But they didn’t. The aether therefore did not exist. And that observational pebble, gathering speed as it rolled downhill, produced an avalanche which swept away classical physics and cleared the field for Albert Einstein’s theories of relativity—one of which, the general theory, encapsulates the modern description of gravity.
It is therefore poetic justice that the latest attempt to sweep away Einstein’s version of the world in its turn also relies on an interferometer. This time, though, the beams travelling through it are made not of light, but of atoms.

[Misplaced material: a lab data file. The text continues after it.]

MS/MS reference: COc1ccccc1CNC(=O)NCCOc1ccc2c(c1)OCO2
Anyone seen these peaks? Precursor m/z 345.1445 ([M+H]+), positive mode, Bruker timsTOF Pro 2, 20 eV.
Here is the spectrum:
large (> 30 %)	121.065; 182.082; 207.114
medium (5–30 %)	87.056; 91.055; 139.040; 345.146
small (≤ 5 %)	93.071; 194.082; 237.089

The second big difference, besides relativity, between classical and modern physics, is quantum theory. This depends on all waves also being particles, and all particles waves. So it is possible to make an atomic wave-beam, split it, and recombine it just as if it were light. And that is precisely what a team led by Robert Bingham of the Rutherford Appleton Laboratory and Charles Wang of Aberdeen University, both in Britain, plan to do. Their device should be sensitive enough to detect irregularities in the space-time continuum caused by quantum gravity—the much-sought next step after general relativity. And on the way there, for those of a practical bent, it may help in the search for submarine oilfields. (...) Read original article in full here